George Stovin Venables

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George Stovin Venables (1810–1888), born in Wales, was a journalist and a barrister at the English bar.

His father was Richard Venables, vicar of Nantmel and then archdeacon of Carmarthen.[1] He was educated at Eton College, Charterhouse School, and Jesus College, Cambridge.[2] At Cambridge, he won the Chancellor's Gold Medal for poetry in 1831,[3] and was a Cambridge Apostle from 1832.[4] He became a Fellow of Jesus College.

He was called to the Bar at the Inner Temple in 1836, and was in practice for over 40 years. He also wrote much journalism from the mid-1850s, as a leader writer for The Times and the Saturday Review.[5]

His literary connections included time at Charterhouse with William Makepeace Thackeray (they fought); the character George Warrington in Pendennis is said to be based on Venables.[5][6] A friendship with Alfred, Lord Tennyson arose from Cambridge days.[7] He wrote an anonymous book of verse Joint Compositions (1848) with Henry Lushington. He was an early and favourable reviewer of Thomas Carlyle, another friend.[8]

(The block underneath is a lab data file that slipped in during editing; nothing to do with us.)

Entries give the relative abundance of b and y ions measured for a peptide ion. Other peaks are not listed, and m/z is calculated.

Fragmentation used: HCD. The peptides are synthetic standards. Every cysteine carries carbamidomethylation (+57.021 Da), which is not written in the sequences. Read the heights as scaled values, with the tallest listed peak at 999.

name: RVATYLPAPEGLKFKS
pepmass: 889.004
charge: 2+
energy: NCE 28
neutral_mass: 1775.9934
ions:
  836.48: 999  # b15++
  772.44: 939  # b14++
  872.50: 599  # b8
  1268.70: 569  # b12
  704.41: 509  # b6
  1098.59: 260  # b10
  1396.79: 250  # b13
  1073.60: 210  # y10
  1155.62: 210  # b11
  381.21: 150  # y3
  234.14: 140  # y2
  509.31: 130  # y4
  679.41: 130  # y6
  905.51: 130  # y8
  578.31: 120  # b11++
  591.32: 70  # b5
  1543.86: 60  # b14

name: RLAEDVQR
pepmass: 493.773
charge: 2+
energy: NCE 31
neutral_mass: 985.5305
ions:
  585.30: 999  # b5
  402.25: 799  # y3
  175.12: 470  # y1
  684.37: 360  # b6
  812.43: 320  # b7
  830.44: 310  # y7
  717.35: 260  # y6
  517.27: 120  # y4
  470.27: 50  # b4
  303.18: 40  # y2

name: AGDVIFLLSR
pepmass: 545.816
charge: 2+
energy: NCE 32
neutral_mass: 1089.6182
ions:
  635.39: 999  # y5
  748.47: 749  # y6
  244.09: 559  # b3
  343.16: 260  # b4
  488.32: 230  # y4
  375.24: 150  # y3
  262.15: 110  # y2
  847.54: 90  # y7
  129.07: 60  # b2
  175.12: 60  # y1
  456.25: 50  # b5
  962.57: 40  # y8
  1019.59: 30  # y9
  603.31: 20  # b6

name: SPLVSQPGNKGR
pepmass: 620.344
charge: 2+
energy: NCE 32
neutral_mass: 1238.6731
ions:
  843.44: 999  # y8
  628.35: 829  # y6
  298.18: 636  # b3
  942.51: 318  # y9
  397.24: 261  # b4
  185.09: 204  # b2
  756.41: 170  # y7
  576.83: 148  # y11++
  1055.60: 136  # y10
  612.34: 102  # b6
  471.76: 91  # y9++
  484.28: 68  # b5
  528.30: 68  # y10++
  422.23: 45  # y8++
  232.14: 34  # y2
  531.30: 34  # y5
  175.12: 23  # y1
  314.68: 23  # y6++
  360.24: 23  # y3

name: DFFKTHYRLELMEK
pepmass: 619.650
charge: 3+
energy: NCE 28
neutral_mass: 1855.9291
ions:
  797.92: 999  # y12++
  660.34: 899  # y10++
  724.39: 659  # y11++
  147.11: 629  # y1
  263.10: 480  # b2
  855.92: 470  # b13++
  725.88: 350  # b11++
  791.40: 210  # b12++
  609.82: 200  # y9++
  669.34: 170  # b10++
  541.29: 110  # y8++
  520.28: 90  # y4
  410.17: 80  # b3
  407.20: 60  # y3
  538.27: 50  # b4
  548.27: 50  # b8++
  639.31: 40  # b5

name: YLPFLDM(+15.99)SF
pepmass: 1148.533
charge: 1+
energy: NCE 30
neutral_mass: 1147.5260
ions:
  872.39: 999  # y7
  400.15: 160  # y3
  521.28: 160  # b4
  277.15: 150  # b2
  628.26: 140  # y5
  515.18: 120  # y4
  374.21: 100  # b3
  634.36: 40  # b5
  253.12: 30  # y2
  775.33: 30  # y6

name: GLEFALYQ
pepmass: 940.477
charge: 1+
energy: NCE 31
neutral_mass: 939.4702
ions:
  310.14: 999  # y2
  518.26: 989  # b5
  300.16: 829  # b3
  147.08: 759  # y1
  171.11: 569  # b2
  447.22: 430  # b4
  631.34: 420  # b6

Notes[edit]

  1. ^ [1] The National Library of Wales :: Dictionary of Welsh Biography]
  2. ^ "Venables, George Stovin (VNBS828GS)". A Cambridge Alumni Database. University of Cambridge. 
  3. ^ University of Cambridge (1859). A Complete Collection of the English Poems which Have Obtained the Chancellor's Gold Medal in the University of Cambridge (PDF). Cambridge: W. Metcalfe. Retrieved 2008-10-01. 
  4. ^ The Apostles
  5. ^ a b David Carroll, George Eliot: The Critical Heritage (1995), p. 224.
  6. ^ In Anthony Trollope's biography (online).
  7. ^ The Carlyle Letters Online
  8. ^ Jules Paul Seigel, Thomas Carlyle: The Critical Heritage (1995), p. 467.

References[edit]

  • Concise Dictionary of National Biography